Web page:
Oh my, this is good! This is from the Candle 79 book and is to die for. The sauce is prepared with a load of great, fresh, raw ingredients (except for the roasted tomatoes). You marinade the seitan in the sauce for 4 hours and then take it out, pan sear it, add the sauce back in to heat it up. It is fantastic. It would be a great summer meal because except for the tomato roasting at the beginning, the cooking is minimal- and it has a really light, fresh flavor to it which would be excellent on a hot day.

They recommend serving on rice with avocado on the side which adds to the aforementioned light, fresh aspect. The sauce almost tastes like pico de gallo. There's tomatoes, garlic, onion and cilantro- which I think is where that fresh salsa idea comes from, but there's also red bell peppers, parsley and some other stuff that hints more at a meal sauce. Anyway, we loved it and I do think that this will become a staple meal. Minus the marinade time, I think it's an hour of cooking tops (oh, also minus the seitan making time too, but still!) It's an excellent dish!

Arancini w/ Roasted Tomato Sauce



This is an appetizer from the Candle 79 book. It was pretty darn good. Quite a lot of effort for an appetizer at home, but good. I had read it over and deemed it worthy of being an entree- but it turns out that they were right. It would have been far better as a starter.

Their sauce was a great lesson in simplicity though. Turns out that I have never written about my mama sauce recipe. I'll have to photo it and post it next time I make it. My childhood BFF is Italian. She refuses to eat any other red sauce besides her mom's. This is rather stereotypical (the whole "my mom's sauce is the best" thing)- but I've had Lucia's sauce. It is the best. My recipe is an amalgam of hers and RFD's, and involves a minimum of 6 hours of cooking. One time that I made it, I was tasting it throughout the day and found a significant shift between hours 5 and 6. At 5 it was a really good sauce, at 6- the flavors melded in a way that really dialed it to 11. And, Lucy had said that 8 hours simmer is ideal, so I'm going to listen to her.

Having said all that- this is a sauce that only takes about an hour. They get away with it because the only spices in it are fresh basil, salt and pepper. The key to boosting the flavor is roasting the tomatoes. I was extremely skeptical- being a mama sauce convert and all, but this is a really nice, fresh, light sauce that worked great with this dish and would be amazing with a really hearty ravioli. So, I shall keep it in my pocket for such occasions.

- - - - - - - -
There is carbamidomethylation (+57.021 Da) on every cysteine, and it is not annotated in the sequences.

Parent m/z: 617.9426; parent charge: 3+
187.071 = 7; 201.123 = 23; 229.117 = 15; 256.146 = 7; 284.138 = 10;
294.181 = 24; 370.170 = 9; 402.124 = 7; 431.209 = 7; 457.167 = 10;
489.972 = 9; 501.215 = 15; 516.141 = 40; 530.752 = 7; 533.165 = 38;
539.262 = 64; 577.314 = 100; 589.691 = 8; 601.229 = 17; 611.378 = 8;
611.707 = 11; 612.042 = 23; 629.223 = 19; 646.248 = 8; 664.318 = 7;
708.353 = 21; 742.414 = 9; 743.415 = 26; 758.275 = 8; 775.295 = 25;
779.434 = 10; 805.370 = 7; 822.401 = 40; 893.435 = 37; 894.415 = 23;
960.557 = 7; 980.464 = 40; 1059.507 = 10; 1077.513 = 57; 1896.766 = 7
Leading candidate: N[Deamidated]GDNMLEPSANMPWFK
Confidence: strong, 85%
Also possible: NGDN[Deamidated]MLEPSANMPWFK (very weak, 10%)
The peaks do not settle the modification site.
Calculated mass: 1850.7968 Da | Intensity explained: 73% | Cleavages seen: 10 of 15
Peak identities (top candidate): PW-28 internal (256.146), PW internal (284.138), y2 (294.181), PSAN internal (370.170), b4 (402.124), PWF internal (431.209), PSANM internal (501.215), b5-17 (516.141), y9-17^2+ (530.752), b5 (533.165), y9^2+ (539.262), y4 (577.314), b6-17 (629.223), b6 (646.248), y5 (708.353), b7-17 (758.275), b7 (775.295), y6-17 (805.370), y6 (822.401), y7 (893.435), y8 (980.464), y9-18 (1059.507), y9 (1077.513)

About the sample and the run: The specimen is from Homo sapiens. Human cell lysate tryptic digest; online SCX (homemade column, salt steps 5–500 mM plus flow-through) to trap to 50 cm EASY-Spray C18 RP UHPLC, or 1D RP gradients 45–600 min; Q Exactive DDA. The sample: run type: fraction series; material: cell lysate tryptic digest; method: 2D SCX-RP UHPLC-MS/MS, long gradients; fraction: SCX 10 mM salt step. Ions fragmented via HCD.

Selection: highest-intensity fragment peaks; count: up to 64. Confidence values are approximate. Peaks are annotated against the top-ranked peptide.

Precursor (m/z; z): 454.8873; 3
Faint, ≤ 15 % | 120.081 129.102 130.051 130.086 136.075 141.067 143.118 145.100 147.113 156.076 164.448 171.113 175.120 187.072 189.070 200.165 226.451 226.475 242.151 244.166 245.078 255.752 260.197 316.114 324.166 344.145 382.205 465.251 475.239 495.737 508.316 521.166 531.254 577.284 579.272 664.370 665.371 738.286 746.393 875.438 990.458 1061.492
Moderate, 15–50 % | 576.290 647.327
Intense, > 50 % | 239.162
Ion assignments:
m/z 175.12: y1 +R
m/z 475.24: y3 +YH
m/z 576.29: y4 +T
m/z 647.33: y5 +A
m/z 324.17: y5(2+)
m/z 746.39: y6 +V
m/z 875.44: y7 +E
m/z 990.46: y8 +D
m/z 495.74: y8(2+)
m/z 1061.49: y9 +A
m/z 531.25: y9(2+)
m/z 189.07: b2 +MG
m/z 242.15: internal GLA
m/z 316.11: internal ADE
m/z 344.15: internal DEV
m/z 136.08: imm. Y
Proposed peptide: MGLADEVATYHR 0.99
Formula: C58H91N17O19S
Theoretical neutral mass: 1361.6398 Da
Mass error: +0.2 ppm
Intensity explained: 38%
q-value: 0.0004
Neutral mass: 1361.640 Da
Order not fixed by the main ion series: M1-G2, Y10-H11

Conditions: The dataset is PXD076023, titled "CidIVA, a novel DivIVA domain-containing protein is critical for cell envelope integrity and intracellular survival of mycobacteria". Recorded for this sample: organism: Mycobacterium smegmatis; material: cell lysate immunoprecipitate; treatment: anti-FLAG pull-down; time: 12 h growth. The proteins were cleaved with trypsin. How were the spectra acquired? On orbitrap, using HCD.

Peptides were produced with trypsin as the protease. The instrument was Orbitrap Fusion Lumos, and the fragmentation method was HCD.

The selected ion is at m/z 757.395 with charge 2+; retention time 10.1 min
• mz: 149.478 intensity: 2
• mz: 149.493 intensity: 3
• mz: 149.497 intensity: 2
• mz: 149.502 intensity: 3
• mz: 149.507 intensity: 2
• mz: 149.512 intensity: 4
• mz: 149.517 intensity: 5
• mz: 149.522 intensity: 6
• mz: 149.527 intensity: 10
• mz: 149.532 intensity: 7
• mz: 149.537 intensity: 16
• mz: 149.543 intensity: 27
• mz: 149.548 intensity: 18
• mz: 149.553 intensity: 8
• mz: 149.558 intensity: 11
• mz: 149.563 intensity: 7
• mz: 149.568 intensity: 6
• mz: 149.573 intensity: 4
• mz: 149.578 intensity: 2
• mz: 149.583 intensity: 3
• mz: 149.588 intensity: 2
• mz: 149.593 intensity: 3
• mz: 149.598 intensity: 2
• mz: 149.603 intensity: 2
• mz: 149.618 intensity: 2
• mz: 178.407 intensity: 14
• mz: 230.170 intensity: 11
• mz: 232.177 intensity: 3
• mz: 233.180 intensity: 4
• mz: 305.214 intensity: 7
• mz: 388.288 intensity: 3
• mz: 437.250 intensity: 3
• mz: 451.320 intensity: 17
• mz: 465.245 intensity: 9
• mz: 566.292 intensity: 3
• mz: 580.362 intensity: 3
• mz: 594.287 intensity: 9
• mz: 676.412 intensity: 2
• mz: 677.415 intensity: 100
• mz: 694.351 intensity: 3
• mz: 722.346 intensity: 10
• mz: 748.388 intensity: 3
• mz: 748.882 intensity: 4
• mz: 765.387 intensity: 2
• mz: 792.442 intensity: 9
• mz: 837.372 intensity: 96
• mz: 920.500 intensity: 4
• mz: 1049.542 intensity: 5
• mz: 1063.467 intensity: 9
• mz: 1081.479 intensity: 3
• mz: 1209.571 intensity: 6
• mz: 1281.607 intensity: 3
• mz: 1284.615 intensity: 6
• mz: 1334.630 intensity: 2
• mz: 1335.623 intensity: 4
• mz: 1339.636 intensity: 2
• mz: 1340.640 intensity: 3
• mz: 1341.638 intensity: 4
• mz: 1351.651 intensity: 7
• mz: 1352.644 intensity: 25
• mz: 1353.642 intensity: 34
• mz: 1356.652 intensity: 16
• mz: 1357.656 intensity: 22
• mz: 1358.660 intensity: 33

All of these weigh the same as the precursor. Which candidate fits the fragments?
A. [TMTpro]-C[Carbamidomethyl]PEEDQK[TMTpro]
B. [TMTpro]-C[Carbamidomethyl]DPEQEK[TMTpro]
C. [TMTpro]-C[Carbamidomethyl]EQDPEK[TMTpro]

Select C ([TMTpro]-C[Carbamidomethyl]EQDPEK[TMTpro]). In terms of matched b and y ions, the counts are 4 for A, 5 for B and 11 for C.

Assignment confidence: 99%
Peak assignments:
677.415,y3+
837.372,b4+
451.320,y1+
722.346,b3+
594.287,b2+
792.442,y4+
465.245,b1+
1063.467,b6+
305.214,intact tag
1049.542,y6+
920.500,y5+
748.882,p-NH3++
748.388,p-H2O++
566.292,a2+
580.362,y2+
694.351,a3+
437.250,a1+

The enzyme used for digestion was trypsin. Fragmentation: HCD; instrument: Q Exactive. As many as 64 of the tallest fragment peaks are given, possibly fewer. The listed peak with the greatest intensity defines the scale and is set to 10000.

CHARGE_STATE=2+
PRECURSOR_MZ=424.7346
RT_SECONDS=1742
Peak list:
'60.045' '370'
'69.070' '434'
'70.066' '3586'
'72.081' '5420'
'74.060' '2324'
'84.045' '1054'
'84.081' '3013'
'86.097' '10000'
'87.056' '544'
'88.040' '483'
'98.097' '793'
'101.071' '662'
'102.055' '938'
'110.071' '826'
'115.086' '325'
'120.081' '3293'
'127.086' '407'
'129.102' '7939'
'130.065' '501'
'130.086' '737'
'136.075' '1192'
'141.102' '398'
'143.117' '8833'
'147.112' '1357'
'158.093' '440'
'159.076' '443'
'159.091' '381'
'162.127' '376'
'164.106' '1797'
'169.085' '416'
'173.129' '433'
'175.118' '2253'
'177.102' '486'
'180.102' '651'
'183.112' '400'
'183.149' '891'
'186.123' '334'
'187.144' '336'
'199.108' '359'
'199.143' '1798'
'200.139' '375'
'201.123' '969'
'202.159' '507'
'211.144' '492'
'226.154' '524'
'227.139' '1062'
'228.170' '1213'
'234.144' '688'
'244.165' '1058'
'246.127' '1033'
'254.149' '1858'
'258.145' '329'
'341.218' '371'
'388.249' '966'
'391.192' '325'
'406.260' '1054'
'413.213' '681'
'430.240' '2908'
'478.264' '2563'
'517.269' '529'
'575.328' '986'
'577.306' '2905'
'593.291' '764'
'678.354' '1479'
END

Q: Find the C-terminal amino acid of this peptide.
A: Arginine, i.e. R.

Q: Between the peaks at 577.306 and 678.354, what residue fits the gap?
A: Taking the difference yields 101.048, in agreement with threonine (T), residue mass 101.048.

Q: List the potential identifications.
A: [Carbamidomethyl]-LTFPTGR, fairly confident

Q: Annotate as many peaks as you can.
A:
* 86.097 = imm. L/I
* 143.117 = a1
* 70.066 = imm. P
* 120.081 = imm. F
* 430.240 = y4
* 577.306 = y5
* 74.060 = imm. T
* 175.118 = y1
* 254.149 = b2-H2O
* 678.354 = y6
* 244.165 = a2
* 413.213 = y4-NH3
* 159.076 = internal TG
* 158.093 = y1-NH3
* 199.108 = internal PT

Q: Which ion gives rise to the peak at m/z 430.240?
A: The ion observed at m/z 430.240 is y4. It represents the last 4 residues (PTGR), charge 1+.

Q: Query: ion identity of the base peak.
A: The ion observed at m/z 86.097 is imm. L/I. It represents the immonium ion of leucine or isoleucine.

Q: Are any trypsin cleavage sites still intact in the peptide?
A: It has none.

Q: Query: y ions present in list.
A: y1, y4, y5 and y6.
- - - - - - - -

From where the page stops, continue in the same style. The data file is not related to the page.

The balls themselves were good too. For one, they incited endless crass jokes and giggles from me and Davey (3rd grade humor). Also, they were tasty. They were a bit labor intensive for an appetizer, but would really be impressive at a dinner party. They are basically Italian rice that is supposed to be stuffed with tempeh and vegan cheese, then breaded and pan fried. All went well except that the rice mix wasn't firm enough to hold it's shape when I stuffed it so I mixed the filling into the rice and then rolled them up and breaded and fried them. This actually worked out well- I think that getting tempeh in most bites worked out best- it could even have used about double the tempeh to make me happy.

All in all- very tasty!

BBQ Tempeh Sandwich




This BBQ Tempeh Sandwich is from "The 30 Minute Vegan" (I was trying to counteract the longer RFD recipes). It took about an hour though, so... the title is a mite bunk.

Anyway, the home barbeque sauce was good, I doubled the liquid smoke called for because- 1/4 t, c'mon! That's loony. I also added 1T of Liquid Smoke to the marinade, which gave everything a better, more intense bbq flavoring. The buns were from Trader Joes and suited the sammy perfectly.

The recipe was great, the barbeque was very tangy (lots of extra sauce, too),a nd the recommended lettuce, tomato and red onion are necessary- don't skip them.